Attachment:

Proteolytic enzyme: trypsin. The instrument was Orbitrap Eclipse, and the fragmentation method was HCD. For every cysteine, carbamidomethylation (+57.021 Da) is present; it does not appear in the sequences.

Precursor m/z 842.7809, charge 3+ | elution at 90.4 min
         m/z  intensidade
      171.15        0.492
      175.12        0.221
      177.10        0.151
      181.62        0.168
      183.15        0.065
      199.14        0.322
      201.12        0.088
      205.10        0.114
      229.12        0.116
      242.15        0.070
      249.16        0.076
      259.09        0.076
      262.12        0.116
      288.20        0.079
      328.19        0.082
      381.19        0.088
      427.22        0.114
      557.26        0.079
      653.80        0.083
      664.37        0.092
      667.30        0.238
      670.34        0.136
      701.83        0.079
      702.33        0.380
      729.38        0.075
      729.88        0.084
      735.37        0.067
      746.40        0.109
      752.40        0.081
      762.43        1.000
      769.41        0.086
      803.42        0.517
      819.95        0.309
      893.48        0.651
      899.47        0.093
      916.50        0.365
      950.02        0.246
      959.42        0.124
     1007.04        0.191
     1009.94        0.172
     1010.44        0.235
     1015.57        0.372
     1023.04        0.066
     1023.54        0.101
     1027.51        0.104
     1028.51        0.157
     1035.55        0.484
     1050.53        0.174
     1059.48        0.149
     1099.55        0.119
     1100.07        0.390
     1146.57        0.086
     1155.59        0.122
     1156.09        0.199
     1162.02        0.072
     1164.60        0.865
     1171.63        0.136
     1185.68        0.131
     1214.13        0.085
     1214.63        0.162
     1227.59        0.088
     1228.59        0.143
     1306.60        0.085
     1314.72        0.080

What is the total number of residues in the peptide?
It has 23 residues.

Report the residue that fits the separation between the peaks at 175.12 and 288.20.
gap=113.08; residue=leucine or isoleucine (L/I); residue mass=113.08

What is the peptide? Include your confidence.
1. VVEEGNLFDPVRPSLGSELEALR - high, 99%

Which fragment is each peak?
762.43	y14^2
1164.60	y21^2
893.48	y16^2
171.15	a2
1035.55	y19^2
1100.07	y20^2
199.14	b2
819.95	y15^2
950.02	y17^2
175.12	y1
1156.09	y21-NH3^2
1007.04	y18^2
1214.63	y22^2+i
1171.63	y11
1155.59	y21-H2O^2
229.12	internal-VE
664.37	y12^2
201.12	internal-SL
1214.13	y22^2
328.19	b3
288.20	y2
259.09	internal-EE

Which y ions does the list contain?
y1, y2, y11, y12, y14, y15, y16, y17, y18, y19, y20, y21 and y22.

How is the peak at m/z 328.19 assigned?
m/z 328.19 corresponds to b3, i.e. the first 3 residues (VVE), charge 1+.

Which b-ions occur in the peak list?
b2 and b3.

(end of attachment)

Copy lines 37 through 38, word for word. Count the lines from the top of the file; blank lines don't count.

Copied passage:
      893.48        0.651
      899.47        0.093